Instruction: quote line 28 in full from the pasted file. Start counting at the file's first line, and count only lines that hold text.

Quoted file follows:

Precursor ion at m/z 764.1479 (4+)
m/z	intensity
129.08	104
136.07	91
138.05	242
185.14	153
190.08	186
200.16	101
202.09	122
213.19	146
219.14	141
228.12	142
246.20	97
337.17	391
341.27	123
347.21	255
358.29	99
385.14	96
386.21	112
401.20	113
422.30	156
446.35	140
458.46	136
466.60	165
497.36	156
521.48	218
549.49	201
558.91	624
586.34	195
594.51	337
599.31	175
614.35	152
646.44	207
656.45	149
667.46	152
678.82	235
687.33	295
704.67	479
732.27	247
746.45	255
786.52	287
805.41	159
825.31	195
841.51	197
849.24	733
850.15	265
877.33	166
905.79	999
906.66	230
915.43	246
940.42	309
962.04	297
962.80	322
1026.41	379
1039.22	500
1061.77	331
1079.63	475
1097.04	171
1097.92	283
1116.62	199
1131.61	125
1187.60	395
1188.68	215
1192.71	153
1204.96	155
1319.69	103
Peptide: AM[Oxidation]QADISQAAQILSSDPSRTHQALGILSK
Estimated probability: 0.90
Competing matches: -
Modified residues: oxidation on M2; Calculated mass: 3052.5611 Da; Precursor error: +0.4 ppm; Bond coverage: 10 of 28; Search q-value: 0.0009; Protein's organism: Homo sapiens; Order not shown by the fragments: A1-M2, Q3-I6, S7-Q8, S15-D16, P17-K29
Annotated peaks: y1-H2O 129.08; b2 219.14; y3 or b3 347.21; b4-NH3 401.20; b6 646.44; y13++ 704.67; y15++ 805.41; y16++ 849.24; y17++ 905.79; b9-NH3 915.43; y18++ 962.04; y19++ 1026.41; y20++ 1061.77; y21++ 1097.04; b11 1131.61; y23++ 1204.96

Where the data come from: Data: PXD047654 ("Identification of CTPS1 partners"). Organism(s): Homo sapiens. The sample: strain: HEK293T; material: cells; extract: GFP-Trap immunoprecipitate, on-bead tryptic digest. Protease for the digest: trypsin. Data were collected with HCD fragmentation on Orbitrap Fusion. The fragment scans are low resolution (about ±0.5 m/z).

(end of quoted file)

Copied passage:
558.91	624